It is a truth – universally acknowledged – that every person believes that they are special. This becomes even more of a truth, when the people in question are the inhabitants of an orphanage. Who doesn’t want to be the lucky boy that discovers he’s the long lost heir to a wealthy family? Or to find that them being in the orphanage was a big mistake, and that he has loving parents who will be overjoyed to find him safe and well?

Unfortunately, for the majority of the boys who inhabit the Grimbaldi Foundation for the Potentially Lacking, no such fortunate discoveries exist in their future. If they are lucky, they will survive their time at the Foundation, but that is all.

People say that life is hard. That may be true, but most children are fortunate enough that they do not find this out until they grow up. I am sorry to say, that this is not the case for the boys who live within the grey stone walls of the Grimbaldi mansion.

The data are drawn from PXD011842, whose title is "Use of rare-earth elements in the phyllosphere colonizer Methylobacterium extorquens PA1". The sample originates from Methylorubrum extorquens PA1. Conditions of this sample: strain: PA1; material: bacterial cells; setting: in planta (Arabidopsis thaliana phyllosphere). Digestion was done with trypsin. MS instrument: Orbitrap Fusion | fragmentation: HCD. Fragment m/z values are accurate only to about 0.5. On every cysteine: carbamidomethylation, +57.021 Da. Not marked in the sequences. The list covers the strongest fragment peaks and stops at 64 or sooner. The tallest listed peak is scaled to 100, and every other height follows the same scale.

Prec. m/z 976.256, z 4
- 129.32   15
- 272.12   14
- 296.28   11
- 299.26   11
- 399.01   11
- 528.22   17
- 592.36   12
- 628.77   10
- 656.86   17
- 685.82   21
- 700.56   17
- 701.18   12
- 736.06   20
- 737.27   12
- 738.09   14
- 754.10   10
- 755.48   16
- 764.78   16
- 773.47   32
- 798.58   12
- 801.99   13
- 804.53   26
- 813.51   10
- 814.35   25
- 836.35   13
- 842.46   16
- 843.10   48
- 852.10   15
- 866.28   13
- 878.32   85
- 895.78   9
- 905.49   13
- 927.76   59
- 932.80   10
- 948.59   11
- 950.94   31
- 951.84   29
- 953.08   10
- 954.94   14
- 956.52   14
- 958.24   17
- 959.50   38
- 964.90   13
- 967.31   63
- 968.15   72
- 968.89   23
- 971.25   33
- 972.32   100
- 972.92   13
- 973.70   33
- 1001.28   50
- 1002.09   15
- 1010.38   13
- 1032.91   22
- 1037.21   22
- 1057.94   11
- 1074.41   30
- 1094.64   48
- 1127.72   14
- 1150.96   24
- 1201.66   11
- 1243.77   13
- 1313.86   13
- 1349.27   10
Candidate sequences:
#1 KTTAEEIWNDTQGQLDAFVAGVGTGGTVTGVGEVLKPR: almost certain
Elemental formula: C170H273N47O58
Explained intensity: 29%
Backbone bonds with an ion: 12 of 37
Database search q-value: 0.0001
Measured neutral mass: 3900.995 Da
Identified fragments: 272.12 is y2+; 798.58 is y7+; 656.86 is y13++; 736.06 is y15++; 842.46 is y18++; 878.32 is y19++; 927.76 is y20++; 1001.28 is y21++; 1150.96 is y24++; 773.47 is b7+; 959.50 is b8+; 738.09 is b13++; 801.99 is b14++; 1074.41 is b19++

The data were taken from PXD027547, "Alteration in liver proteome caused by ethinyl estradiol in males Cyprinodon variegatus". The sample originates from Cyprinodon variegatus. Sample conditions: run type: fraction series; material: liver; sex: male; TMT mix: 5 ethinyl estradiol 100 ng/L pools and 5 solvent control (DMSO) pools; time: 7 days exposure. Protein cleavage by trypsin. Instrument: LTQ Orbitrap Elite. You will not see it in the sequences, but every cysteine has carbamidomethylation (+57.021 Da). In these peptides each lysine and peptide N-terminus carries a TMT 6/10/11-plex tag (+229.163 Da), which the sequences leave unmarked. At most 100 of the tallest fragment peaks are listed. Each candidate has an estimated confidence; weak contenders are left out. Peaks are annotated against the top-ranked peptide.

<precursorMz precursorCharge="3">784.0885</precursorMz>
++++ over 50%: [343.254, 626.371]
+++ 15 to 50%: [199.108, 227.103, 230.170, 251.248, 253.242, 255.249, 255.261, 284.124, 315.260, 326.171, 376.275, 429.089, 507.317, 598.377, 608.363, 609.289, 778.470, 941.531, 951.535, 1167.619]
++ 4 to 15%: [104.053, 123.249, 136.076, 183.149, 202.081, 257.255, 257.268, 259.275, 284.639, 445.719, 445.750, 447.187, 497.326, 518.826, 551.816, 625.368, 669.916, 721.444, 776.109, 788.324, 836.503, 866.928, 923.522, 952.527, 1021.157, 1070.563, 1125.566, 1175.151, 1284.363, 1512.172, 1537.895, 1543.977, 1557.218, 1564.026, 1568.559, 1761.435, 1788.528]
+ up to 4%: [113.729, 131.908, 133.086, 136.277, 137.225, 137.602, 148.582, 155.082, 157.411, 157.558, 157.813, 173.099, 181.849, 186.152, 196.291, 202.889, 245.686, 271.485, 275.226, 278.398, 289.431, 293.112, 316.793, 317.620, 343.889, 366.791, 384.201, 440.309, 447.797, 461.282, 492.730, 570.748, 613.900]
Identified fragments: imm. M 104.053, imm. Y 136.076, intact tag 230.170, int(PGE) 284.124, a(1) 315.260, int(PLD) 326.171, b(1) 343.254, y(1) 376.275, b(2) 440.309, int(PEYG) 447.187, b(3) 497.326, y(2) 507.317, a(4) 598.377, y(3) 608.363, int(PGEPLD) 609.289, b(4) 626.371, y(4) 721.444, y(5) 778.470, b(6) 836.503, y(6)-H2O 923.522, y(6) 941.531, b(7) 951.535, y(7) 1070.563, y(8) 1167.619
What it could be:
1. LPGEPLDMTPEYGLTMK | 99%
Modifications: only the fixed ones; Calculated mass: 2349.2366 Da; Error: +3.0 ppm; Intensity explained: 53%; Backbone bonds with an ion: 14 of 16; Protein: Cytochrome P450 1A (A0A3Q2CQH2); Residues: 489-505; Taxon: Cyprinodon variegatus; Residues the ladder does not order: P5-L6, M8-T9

(To extend further on Faris). 

Chapter 1 – The Beginning



The morning alarm bell rang out, loud and piercing, jolting the boys from their beds half-scared, half-asleep. Many of them had no memory of life outside the walls of the Grimbaldi Foundation and for that reason their dreams and waking lives were not particularly different from one another. Sleep might come easily for the boys at the end of each long day, but that was only because they were exhausted from working a twelve-hour shift in one of the Foundation’s ‘creative rooms’.